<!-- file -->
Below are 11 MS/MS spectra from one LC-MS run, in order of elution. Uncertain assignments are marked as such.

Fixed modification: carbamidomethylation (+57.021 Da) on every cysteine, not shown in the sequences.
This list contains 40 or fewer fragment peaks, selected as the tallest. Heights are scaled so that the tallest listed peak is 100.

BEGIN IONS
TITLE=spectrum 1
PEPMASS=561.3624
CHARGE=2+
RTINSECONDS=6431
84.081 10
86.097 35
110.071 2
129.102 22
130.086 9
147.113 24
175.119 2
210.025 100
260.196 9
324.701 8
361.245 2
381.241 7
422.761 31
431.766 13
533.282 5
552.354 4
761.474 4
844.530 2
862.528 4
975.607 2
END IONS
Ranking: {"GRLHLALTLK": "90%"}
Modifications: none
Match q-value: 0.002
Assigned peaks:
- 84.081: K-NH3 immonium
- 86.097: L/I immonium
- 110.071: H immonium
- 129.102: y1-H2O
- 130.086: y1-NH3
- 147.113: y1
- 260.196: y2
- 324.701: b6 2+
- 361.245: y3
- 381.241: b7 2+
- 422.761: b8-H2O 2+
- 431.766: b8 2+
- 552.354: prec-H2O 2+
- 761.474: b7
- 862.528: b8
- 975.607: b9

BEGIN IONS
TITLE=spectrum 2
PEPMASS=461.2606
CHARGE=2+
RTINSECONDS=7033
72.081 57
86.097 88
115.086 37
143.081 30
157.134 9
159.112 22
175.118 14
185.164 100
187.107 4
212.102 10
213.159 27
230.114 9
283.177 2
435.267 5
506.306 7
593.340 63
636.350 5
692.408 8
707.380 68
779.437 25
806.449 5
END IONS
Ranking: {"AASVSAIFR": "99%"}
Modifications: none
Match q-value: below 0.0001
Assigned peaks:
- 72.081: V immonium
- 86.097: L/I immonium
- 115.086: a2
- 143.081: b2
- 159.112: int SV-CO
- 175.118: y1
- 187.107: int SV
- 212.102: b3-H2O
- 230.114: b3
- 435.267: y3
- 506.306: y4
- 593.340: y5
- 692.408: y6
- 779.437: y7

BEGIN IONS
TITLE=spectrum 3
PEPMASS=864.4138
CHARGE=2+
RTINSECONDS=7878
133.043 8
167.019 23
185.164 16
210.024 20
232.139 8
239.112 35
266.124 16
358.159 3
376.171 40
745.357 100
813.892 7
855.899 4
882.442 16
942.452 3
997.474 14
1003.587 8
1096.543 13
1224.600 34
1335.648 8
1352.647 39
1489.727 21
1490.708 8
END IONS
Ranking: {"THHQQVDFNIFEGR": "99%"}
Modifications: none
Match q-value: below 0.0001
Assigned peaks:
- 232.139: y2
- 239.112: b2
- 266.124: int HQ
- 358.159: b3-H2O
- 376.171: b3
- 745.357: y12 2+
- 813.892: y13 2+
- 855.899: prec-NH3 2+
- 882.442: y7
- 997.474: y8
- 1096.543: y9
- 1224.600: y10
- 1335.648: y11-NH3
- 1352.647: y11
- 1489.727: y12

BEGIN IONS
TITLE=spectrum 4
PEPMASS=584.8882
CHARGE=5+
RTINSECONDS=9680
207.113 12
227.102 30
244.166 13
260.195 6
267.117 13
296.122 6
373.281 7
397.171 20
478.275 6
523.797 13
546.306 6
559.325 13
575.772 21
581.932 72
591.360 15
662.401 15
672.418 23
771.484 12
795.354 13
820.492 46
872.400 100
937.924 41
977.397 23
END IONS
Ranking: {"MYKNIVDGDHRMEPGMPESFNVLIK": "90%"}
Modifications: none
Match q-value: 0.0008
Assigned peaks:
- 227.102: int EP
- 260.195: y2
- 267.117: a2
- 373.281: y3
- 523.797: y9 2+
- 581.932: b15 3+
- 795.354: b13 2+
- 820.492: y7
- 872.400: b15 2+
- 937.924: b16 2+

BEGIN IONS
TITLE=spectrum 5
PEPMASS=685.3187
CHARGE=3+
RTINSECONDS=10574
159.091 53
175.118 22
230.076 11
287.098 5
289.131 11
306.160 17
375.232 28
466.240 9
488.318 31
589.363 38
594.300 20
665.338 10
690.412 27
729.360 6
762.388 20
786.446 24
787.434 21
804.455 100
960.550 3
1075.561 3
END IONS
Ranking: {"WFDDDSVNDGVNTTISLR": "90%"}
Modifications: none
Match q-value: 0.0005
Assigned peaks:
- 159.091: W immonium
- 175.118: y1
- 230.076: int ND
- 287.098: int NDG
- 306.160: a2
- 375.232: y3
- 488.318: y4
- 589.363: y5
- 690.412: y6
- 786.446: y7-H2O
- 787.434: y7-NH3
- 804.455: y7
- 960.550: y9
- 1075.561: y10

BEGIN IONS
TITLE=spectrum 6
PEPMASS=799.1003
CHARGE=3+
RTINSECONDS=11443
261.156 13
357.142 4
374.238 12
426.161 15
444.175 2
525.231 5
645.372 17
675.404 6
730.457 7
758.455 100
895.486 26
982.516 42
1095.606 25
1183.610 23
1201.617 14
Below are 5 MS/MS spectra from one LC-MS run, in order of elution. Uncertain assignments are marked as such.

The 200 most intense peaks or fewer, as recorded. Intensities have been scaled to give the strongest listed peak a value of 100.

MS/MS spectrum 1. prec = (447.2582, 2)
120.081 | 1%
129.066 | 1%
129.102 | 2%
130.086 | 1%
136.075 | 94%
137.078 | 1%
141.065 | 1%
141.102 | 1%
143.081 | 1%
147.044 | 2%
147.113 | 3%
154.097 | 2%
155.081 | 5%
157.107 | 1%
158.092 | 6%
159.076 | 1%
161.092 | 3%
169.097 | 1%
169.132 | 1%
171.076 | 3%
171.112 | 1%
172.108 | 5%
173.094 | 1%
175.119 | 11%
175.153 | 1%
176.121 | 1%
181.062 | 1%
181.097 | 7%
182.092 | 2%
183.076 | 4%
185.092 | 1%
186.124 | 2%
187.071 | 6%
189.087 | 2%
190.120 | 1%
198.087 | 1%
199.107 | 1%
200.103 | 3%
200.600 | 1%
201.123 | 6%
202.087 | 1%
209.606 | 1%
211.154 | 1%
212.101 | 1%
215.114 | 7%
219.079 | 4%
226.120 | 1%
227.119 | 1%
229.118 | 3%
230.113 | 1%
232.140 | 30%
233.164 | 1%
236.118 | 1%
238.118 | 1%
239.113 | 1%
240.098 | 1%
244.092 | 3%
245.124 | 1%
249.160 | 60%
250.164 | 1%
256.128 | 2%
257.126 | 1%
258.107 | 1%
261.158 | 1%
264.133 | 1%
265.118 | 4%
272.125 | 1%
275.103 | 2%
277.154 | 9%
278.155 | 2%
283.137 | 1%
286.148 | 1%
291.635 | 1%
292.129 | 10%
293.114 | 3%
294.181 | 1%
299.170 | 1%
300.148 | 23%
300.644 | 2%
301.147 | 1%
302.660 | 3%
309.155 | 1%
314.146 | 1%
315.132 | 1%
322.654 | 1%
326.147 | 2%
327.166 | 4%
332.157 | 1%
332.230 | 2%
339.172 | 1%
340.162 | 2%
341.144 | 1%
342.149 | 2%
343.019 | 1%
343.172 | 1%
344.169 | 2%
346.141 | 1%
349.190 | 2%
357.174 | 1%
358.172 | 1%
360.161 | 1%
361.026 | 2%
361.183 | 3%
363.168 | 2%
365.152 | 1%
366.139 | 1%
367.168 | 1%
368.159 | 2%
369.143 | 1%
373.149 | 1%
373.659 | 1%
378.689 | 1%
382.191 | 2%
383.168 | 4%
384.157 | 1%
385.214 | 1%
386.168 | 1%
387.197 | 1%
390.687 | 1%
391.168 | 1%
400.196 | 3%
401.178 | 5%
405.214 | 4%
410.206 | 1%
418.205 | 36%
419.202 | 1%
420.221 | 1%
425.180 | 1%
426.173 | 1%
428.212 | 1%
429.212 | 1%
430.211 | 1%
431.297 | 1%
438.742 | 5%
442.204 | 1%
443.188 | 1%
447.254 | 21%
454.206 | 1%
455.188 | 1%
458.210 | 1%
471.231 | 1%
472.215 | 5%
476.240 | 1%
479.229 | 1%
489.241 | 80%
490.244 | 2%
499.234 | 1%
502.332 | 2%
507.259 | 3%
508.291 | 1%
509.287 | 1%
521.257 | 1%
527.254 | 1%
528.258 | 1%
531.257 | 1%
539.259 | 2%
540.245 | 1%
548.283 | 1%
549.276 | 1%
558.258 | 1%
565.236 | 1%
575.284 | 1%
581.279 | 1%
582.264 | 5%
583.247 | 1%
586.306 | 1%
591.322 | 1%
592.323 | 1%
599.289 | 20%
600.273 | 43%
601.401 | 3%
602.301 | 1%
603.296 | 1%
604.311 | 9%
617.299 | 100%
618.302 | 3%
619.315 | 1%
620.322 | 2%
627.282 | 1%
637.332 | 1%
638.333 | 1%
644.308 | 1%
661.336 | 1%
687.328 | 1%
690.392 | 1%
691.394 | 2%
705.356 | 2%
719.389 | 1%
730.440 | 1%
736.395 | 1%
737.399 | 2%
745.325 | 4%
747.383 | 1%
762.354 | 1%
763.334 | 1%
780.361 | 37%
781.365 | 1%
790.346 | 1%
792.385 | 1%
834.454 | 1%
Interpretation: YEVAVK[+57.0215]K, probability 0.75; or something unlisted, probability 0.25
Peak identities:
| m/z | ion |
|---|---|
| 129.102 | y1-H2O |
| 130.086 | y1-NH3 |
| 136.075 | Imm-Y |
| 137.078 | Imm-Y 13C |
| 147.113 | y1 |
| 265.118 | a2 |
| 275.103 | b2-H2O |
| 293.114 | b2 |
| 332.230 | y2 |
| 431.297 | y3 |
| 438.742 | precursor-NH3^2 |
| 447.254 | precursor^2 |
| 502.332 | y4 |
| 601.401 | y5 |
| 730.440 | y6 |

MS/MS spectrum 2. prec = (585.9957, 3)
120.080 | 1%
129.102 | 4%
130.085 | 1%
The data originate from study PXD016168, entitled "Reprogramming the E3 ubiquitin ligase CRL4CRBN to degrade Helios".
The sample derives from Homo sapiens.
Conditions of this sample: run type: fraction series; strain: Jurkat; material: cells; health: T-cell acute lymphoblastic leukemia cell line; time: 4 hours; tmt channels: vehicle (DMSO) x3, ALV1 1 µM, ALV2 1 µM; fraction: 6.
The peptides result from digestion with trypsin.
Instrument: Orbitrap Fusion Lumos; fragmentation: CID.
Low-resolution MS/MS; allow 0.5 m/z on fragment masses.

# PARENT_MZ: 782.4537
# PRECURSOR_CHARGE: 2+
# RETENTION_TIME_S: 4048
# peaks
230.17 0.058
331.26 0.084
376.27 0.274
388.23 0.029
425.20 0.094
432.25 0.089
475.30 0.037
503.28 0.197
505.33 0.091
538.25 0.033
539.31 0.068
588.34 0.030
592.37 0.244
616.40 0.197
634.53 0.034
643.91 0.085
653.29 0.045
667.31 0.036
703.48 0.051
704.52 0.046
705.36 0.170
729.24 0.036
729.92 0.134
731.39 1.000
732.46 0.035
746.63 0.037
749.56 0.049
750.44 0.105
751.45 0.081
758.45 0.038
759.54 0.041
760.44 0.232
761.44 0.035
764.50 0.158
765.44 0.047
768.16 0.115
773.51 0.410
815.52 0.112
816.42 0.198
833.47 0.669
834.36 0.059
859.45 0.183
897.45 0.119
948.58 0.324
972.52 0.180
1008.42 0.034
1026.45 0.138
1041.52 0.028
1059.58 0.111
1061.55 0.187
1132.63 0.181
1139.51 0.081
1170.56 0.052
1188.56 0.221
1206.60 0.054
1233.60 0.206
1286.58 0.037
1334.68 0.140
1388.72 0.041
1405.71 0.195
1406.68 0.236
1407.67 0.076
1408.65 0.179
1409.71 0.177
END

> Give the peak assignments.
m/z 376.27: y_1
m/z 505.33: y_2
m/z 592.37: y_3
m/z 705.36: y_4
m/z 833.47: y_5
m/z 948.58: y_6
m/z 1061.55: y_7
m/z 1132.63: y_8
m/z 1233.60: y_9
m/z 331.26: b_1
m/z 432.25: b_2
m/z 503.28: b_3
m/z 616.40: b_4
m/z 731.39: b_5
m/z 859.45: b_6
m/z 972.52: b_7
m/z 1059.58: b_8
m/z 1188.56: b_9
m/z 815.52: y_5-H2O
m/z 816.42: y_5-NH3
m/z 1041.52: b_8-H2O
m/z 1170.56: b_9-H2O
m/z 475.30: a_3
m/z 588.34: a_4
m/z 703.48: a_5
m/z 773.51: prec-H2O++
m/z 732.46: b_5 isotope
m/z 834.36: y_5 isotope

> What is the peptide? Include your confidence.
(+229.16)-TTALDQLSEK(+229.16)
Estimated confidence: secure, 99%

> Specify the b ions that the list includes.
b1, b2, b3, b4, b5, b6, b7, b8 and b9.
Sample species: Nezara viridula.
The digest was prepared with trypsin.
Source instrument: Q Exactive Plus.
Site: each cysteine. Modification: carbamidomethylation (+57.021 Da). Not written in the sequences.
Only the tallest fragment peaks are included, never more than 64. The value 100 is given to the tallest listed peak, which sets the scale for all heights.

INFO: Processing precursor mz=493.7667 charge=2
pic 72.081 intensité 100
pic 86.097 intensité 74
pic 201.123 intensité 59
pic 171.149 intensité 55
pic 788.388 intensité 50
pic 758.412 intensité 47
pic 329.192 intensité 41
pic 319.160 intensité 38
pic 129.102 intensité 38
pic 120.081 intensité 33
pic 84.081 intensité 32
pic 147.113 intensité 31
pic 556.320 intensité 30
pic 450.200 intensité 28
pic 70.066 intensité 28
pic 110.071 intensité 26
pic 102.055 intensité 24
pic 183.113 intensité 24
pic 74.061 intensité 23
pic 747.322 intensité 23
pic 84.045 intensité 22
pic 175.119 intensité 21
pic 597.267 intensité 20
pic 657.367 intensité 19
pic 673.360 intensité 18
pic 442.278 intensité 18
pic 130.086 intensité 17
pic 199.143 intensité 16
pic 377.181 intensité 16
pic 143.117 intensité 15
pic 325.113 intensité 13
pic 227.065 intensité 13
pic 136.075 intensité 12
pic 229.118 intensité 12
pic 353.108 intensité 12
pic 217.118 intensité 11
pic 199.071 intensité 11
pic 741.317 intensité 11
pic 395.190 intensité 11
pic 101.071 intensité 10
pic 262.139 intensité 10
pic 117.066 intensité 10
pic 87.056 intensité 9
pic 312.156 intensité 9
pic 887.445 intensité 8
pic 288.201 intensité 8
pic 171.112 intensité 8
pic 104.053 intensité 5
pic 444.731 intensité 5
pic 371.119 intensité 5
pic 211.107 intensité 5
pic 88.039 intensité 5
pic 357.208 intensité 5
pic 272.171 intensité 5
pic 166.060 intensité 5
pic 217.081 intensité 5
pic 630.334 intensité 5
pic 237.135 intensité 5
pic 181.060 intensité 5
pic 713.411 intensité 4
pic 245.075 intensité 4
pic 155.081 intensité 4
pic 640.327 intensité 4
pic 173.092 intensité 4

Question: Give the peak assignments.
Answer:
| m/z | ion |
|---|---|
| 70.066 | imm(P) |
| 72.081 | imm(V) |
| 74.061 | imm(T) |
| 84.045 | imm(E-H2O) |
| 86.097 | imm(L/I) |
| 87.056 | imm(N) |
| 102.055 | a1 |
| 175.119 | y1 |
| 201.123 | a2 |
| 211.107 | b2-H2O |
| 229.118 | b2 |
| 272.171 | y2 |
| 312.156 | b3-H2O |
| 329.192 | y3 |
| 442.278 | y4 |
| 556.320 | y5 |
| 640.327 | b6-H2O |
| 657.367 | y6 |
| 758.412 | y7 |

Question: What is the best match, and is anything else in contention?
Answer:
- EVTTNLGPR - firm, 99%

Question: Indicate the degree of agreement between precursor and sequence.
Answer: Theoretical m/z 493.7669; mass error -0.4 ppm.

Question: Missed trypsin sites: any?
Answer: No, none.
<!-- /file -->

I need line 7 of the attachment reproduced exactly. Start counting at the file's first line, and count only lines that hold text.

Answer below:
CHARGE=2+